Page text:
Mercedes masters Montreal strategy

2016-06-15 06:00

AS the 2016 Canadian Grand Prix developed, Ferrari and Sebastian Vettel found themselves in front of an open goal. But a dubious strategy call saw the Italian team score an own goal instead.

From third on the grid Vettel rocketed into the lead of the race leaving the two Mercedes to bang wheels into turn two. Here Nico Rosberg got off worse and dropped down to tenth by the end of the first lap.

Vettel looked to have a solid grip on the race and was comfortably holding off the second-place Mercedes of Lewis Hamilton. But Vettel had committed to a two-stop strategy and dived into the pits on lap eleven.

Hamilton continued to lead until he pitted for soft tyres on lap 24.

It brought him out in second place and eleven seconds behind Vettel where he simply bided his time with the knowledge that the Ferrari had a second-stop to make. Vettel’s second stop on lap 37 had him rejoining roughly eight seconds behind Hamilton.

Despite being able to reduce the gap to about four seconds, Vettel was nailed into second place as Hamilton ran his one-stop strategy to completion.

At teams like Mercedes and Ferrari nearly six hundred people attempt to combine the best of their abilities to put two cars onto the track. One of these people has the job of chief race strategist.

This is the person who makes the call on when to pit and what tyres to run during a stint. It’s not an easy job by any stretch of the imagination. It’s trying to make the right call under extreme pressure in the fastest sport in the world. But this high-speed game of chess demands absolute precision and anything less is catastrophic.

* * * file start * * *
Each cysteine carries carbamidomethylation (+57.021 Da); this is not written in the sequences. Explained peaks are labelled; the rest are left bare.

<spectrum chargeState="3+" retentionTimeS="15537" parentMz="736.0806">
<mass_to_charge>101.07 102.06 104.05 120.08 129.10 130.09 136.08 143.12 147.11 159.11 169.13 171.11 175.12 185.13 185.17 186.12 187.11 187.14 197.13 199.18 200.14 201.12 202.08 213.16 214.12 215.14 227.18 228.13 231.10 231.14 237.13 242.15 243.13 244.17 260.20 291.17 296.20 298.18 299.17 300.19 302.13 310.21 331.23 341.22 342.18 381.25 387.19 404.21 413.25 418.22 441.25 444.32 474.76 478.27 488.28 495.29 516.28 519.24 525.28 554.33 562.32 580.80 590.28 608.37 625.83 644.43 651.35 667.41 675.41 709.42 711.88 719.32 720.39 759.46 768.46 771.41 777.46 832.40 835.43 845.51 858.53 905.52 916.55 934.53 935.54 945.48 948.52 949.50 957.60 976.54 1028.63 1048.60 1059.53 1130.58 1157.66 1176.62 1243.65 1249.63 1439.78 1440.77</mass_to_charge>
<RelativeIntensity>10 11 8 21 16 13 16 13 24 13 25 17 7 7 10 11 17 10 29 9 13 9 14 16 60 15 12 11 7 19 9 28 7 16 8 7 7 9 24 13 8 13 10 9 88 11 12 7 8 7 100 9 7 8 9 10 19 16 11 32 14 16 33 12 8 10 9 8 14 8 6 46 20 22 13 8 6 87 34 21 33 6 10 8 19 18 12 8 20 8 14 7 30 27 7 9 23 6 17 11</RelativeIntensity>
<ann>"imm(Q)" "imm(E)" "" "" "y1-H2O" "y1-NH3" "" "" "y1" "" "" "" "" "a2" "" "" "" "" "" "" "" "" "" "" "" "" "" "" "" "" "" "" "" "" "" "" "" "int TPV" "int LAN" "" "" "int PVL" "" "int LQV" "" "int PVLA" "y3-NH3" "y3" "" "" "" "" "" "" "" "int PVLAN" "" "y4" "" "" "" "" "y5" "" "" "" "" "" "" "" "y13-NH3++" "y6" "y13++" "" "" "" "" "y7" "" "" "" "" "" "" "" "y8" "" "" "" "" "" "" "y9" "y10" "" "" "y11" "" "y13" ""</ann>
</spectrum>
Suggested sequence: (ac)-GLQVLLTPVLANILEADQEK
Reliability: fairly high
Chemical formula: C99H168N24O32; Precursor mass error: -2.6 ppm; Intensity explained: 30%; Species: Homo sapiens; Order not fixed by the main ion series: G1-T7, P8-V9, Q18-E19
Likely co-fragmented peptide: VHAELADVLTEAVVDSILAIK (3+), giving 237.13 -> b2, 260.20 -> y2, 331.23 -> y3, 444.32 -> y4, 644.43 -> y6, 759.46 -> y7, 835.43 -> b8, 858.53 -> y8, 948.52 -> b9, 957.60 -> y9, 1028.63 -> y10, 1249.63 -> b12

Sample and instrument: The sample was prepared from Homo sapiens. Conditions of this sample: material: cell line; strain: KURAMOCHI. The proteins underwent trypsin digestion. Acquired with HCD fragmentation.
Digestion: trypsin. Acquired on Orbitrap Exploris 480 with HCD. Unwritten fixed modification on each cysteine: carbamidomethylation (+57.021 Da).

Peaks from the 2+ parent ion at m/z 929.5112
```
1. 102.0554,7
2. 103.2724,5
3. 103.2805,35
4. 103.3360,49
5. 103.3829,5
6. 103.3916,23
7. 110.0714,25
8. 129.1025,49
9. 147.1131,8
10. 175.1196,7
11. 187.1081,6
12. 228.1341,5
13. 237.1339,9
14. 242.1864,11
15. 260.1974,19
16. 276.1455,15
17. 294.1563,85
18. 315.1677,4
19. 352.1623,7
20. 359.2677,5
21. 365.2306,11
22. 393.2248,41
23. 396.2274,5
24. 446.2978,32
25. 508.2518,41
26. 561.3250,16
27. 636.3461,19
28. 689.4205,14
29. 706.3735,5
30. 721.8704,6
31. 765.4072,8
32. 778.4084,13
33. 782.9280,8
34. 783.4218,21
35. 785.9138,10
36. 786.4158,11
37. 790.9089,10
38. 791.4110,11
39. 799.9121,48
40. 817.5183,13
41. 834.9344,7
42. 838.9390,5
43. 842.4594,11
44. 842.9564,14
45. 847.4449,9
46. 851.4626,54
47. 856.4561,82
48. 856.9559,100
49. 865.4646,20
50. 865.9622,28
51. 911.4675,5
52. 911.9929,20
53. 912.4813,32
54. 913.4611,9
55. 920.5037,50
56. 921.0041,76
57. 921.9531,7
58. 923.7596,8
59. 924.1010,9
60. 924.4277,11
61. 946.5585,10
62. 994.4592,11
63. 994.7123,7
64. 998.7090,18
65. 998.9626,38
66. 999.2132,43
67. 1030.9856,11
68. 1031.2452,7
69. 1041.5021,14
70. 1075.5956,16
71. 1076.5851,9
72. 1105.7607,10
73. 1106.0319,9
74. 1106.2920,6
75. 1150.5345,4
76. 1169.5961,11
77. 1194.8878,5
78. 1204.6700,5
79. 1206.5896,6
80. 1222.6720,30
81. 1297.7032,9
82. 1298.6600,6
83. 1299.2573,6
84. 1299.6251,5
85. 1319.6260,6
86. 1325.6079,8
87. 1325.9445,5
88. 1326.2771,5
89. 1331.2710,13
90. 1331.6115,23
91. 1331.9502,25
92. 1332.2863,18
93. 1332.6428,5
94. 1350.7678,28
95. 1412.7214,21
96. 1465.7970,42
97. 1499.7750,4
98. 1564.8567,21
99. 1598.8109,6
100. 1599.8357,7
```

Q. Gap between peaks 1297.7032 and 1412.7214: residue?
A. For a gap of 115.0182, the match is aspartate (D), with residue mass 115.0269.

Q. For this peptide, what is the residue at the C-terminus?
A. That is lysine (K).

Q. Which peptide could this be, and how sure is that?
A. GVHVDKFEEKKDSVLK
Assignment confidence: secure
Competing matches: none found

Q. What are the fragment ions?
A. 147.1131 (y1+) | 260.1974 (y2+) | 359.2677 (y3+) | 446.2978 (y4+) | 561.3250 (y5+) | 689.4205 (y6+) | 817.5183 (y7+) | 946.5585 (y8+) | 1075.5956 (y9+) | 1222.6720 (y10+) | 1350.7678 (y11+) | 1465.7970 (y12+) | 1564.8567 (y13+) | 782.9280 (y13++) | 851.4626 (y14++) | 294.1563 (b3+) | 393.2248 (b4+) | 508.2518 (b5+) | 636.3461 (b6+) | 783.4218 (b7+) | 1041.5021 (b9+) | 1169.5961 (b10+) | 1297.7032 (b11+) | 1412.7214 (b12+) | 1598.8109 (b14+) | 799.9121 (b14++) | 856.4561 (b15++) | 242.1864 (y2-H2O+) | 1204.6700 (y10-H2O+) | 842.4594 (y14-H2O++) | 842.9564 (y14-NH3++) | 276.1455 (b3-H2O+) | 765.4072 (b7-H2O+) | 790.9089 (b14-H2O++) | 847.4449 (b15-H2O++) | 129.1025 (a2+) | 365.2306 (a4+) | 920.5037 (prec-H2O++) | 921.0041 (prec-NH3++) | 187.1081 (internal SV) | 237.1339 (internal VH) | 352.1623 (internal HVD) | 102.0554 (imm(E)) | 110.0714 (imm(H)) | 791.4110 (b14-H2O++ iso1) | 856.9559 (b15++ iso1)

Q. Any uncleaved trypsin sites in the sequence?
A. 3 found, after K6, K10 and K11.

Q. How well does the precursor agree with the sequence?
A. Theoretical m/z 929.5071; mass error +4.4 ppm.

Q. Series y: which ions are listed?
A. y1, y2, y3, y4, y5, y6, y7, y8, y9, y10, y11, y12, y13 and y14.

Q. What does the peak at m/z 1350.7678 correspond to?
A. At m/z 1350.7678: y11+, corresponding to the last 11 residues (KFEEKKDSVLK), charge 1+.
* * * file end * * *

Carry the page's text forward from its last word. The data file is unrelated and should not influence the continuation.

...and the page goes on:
Without some unreliability or a bit of argy-bargy between its two drivers Mercedes has proven near impossible to beat over the last two years.

So when the opportunity arises to do just that it has to be snapped up. While the circumstances may be different from the opening round of the season in Australia the result in Canada is the same – Ferrari find themselves in the lead of the race and surrender the initiative without rhyme or reason.

Although Sebastian Vettel is refusing to blame the team for the strategy, the reality is that Ferrari’s call handed Lewis Hamilton victory on a silver platter. Most galling of all is the fact that Vettel had the pace to beat Hamilton on track.

More than 40 seconds behind Hamilton, Valtteri Bottas also made the best of a one-stop strategy to secure third and the ninth podium of his career. Red Bull’s Max Verstappen drove a brilliantly defensive final stint to hold off Nico Rosberg for fourth.

The second Merc of Rosberg finished fifth after spinning ahead of the final chicane in an unsuccessful attempt to pass Verstappen. Ferrari’s Kimi Raikkonen took a disappointing sixth place in a race where he was constantly asked to “take it easy” and save fuel.

Daniel Ricciardo completed a fairly lacklustre run into seventh ahead of Force India’s Nico Hulkenberg in eighth. Carlos Sainz delivered a stunning drive from 20th on the grid to ninth by the chequered flag.

Sergio Perez wrapped up the final point in tenth for Force India. McLaren’s Fernando Alonso ran a 55-lap stint on the soft tyre but ultimately finished eleventh while teammate Jenson Button retired early on with a suspected engine fire.

As Formula 1 heads to Azerbaijan for the inaugural race in Baku this weekend, Hamilton dedicated his fifth win in Canada to the great Muhammad Ali. A resurgent Hamilton leaves Montreal nine points behind Nico Rosberg and with a definite and ominous spring in his step.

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